By Ben Velderman
HARRISBURG, Pa. – A new school voucher plan being debated by lawmakers is the legislative equivalent of a Hail Mary pass in football:
It has little chance of succeeding, but it gives Pennsylvania’s most disadvantaged families a reason to hope.
State Rep. Jim Christiana, a Republican, has introduced a bill that would allow businesses to “contribute to a scholarship account and receive a 75 percent tax credit in return,” reports PAIndependent.com.
Christiana’s plan builds on an existing state program that already provides $75 million in scholarships to low-income children, so they can attend the private or nonpublic school of their choice. The current program, which began in 2001, has proven very popular with Pennsylvania families.
Christiana’s new proposal would expand the current program from $75 million to $200 million, with most of the new money going to students who are stuck in Pennsylvania’s lowest-performing school districts.
“Advocates for the proposal (argue) it would not take a single dollar from the existing budgets of school districts, a major sticking point for a voucher proposal that passed the state Senate but never garnered enough votes in the state House last year,” PAIndependent.org reports.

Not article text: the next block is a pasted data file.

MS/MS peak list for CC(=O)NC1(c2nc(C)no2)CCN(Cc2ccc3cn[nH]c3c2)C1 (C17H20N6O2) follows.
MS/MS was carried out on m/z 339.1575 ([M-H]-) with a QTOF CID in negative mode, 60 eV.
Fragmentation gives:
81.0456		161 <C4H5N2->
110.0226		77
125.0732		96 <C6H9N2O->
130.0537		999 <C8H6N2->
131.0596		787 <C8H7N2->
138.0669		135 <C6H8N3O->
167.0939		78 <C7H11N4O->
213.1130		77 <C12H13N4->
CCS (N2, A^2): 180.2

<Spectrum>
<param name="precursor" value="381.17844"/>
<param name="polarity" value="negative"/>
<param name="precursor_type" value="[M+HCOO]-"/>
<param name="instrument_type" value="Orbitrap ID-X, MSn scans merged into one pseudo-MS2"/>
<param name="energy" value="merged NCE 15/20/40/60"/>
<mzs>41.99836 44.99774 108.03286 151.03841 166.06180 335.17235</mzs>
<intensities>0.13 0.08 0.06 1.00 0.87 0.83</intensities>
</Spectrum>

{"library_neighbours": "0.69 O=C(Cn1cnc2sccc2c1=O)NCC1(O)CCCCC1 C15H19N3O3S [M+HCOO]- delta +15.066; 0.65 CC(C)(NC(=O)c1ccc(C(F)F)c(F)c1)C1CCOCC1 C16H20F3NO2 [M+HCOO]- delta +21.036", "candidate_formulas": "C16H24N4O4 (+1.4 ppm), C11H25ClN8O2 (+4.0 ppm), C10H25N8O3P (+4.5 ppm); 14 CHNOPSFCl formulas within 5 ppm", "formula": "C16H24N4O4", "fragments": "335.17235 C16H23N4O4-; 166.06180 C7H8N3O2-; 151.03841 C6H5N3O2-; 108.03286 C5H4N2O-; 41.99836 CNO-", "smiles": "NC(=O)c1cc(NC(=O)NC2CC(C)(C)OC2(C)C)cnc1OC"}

Defenders of the status quo argue the plan “would prevent money from flowing into the state budget and would hurt funding for public education in the long run.”
Here’s an obvious question for voucher critics: What would be the long-term damage to the state budget if kids remain trapped in lousy schools and graduate entirely unprepared to succeed in life?
The answer is equally obvious: Businesses will be less likely to locate in Pennsylvania, leaving fewer people with jobs, less tax revenue coming into state coffers, and more tax revenue being spent on social welfare programs and prisons.
Killing a promising voucher program in order to protect Pennsylvania’s failing public school system is the epitome of being “pound wise and penny foolish.”
The critics’ flimsy financial argument is only meant to distract from the fact many Pennsylvania lawmakers are political surrogates for the teacher unions, and school choice is a direct threat to the unions’ control over public education.
Fewer children in union-controlled schools would lead to fewer dues dollars and less political clout for the Pennsylvania State Education Association and the American Federation of Teachers Pennsylvania. That’s the real reason Christiana’s voucher plan may never get off the ground.
But such an argument is purely academic, as lawmakers only have until June 30 to pass the bill out of committee and to include the voucher program in next year’s budget.
Christiana’s proposal may be a Hail Mary pass, but at least it gives Pennsylvania’s poorest, more desperate families a glimmer of hope for the future.